After reviewing Ben Quash’s volume addressing von Balthasar’s theology of history, I thought I would wade back over to my personal area of interest and take a look at Jonathan Edwards’ philosophy of history. Avihu Zakai’s volume, put out by Princeton Press (and mostly written at the Center of Theology Inquiry) is entitled: Jonathan Edwards’s Philosophy of History: The Reenchantment of the World in the Age of Enlightenment. I will skip over the initial chapter covering biographical material and move right into his argumentation.
In the second chapter, entitled: “Young Man Edwards: Religious Conversion,” Zakai focuses in on Edwards’ conversion experience, asserting, “This spiritual experience informed Edwards’s theology of nature and led directly to his quest to reconstruct the whole material world after the model of his newly acquired religious vision” (54). He then builds on his already provocative thesis, asserting baldly,
This cosmological vision of a divine universe, which sustained Edwards throughout his life and constituted the underlying theme of his whole theological and philosophical undertaking, can only be explained by the crucial effect of his conversion” (55).
Zakai tracks Edwards alongside Luther’s distinction of theologia gloriae and theologia crucis, claiming that Edwards takes the way of glory. Comparing Edwards conversion with Luther and Augustine, he notes that the impetus for Edwards was not Christ, per se, but the reality of a “God-entranced world.” Edwards points to 1 Tim. 1:17 as the key passage upon which his conversion took place: “Now unto the King eternal, immortal, invisible, the only wise God, be honour and glory for ever and ever.” Zakai links this experience, gravitating around and towards glory, to function as the major theme through Edwards’ life work, and is one of the key differences compared to someone like Luther:
Edwards, on the other hand, absorbed in the infinite of God’s sovereignty, was much more occupied with the history of redemption and salvation and the cause for which God created the world. Consequently, in contrast to Luther, who showed little interest in the cosmos, divine universe, and salvation history, the issue of the history of the work of redemption was an inextricable part of Edwards’s theocentric thinking” (71-72).
Zakai moves into the age of scientific reasoning quoting the ever-interesting notebook on the mind; “To find out the reasons of things in natural philosophy is only to find out the proportion of God’s acting” (86). Here, Zakai focuses in on Edwards as philosopher and scientist, pulling his theorizing through his “God-entranced world.” Edwards’ mission, Zakai muses, is to reenchant a world grown disenchanted through the mechanism of reality. He suggests, “Edwards’s entire philosophical enterprise may be understood within this wider ideological context, as an attempt to provide a plausible teleological and theological alternative to the emergence of modes of thought that were leading to the disenchantment of the world” (95).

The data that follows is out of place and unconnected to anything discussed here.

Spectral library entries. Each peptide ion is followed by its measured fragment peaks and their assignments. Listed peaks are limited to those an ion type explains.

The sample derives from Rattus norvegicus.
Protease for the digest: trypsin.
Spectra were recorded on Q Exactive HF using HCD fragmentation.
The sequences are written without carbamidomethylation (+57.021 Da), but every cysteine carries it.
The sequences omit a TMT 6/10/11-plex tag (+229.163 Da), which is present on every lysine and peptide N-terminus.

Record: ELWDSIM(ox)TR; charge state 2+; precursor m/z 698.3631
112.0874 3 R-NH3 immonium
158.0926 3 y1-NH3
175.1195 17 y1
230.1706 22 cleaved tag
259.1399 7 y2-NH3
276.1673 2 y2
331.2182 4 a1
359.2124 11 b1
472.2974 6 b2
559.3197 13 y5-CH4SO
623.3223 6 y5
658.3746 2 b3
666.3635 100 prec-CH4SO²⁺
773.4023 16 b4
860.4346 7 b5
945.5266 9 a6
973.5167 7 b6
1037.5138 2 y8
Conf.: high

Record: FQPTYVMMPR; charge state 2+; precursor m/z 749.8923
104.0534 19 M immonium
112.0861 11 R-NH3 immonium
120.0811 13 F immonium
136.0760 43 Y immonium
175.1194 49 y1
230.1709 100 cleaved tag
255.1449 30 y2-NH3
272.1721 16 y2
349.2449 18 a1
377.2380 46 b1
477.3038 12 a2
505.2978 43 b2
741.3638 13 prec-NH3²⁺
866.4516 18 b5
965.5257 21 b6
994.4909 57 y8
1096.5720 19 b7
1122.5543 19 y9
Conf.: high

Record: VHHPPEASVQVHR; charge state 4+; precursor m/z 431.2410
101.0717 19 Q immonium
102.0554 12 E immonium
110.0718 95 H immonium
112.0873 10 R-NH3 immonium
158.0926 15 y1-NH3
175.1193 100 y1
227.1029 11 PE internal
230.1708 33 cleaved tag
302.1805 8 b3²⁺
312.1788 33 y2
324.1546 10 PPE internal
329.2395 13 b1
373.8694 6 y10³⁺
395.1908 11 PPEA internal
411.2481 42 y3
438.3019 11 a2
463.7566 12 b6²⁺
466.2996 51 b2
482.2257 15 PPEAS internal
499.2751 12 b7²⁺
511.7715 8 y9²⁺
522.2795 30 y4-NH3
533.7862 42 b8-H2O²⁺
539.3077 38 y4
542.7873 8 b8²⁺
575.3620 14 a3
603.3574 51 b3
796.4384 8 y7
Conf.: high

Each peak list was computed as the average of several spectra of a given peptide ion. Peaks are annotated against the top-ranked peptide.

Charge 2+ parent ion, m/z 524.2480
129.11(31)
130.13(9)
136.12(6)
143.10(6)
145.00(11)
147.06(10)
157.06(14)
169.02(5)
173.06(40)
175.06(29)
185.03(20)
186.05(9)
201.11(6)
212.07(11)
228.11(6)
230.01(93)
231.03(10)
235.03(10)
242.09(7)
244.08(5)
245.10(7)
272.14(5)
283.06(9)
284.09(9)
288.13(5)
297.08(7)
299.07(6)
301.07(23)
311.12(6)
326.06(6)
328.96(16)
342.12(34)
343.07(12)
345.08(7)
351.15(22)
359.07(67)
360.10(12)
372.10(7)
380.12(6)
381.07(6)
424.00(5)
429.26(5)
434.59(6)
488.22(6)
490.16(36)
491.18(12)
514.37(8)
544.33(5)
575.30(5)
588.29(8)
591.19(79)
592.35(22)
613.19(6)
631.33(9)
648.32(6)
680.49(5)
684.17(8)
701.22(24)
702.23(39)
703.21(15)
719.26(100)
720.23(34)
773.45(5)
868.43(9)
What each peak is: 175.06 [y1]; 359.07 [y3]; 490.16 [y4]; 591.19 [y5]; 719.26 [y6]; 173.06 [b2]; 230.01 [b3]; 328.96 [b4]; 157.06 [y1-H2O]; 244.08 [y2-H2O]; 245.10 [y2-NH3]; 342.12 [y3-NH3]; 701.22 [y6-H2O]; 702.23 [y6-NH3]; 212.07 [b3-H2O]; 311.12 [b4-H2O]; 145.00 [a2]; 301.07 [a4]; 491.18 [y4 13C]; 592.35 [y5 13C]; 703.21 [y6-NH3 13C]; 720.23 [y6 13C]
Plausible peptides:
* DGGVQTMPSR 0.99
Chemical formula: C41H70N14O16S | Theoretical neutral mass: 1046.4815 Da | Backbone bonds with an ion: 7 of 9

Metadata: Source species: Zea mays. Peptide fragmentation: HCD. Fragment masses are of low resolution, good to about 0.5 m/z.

To develop his larger theo-centric project, Edwards commandeered atomism for his own ends, arguing, at one point that every “atom in the universe is managed by Christ.” Edwards’ atomism functioned as a corollary to his idealism and occasionalism, where atoms were indestructible entities of God’s upholding power. Edwards attacked the mechanism of his day, not by bypassing mechanistic images or terminology, but by saturating it with God’s presence and power. The material universe moves from one moment to the next not because of its innate sustainability, but because of God’s faithfulness to uphold. Zakai notes,
What arises, then, from his concept of atoms as a metaphysical-theological principle, is a universe structured according to a teleological and theological order in which God becomes the sole foundation of all natural phenomena: through the agency of the atom, his absolute sovereignty is established; and divine omnipotence, omnipresence, and omniscience are affirmed by the smallest particle in the universe, thus securing divine immanence and redemptive activity in creation” (99).
We will move into Zakai’s account of time, which is the major thrust of the volume, in the next post. For now, any thoughts about this? I’ve found that those not familiar with Edwards are often surprised by his idealism and occasionalism, not to mention other areas of his thought. What do we think about this kind of project in general? Is this what a theologian should be doing?